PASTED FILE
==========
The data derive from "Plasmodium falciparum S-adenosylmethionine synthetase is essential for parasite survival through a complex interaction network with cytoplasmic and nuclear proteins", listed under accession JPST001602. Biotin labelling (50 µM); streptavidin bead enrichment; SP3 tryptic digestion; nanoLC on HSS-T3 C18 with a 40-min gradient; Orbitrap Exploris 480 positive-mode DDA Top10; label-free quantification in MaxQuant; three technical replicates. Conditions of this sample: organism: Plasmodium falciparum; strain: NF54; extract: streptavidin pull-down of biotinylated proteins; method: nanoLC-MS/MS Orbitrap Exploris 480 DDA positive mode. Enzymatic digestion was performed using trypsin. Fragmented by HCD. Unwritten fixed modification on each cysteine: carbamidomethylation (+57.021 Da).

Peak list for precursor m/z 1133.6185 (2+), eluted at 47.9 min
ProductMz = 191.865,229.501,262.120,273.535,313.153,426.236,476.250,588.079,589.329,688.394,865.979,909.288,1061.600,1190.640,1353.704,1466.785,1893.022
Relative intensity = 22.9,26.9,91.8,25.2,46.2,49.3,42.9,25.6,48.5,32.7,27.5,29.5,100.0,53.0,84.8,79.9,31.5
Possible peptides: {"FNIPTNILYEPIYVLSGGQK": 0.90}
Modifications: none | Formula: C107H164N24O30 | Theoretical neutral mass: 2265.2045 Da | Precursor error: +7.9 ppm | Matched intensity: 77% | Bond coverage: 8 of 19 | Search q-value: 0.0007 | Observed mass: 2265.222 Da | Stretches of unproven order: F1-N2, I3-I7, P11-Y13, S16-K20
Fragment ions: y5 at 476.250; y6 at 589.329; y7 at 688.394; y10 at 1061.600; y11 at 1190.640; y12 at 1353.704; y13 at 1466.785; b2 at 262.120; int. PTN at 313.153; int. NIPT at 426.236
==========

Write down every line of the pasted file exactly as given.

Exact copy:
The data derive from "Plasmodium falciparum S-adenosylmethionine synthetase is essential for parasite survival through a complex interaction network with cytoplasmic and nuclear proteins", listed under accession JPST001602. Biotin labelling (50 µM); streptavidin bead enrichment; SP3 tryptic digestion; nanoLC on HSS-T3 C18 with a 40-min gradient; Orbitrap Exploris 480 positive-mode DDA Top10; label-free quantification in MaxQuant; three technical replicates. Conditions of this sample: organism: Plasmodium falciparum; strain: NF54; extract: streptavidin pull-down of biotinylated proteins; method: nanoLC-MS/MS Orbitrap Exploris 480 DDA positive mode. Enzymatic digestion was performed using trypsin. Fragmented by HCD. Unwritten fixed modification on each cysteine: carbamidomethylation (+57.021 Da).

Peak list for precursor m/z 1133.6185 (2+), eluted at 47.9 min
ProductMz = 191.865,229.501,262.120,273.535,313.153,426.236,476.250,588.079,589.329,688.394,865.979,909.288,1061.600,1190.640,1353.704,1466.785,1893.022
Relative intensity = 22.9,26.9,91.8,25.2,46.2,49.3,42.9,25.6,48.5,32.7,27.5,29.5,100.0,53.0,84.8,79.9,31.5
Possible peptides: {"FNIPTNILYEPIYVLSGGQK": 0.90}
Modifications: none | Formula: C107H164N24O30 | Theoretical neutral mass: 2265.2045 Da | Precursor error: +7.9 ppm | Matched intensity: 77% | Bond coverage: 8 of 19 | Search q-value: 0.0007 | Observed mass: 2265.222 Da | Stretches of unproven order: F1-N2, I3-I7, P11-Y13, S16-K20
Fragment ions: y5 at 476.250; y6 at 589.329; y7 at 688.394; y10 at 1061.600; y11 at 1190.640; y12 at 1353.704; y13 at 1466.785; b2 at 262.120; int. PTN at 313.153; int. NIPT at 426.236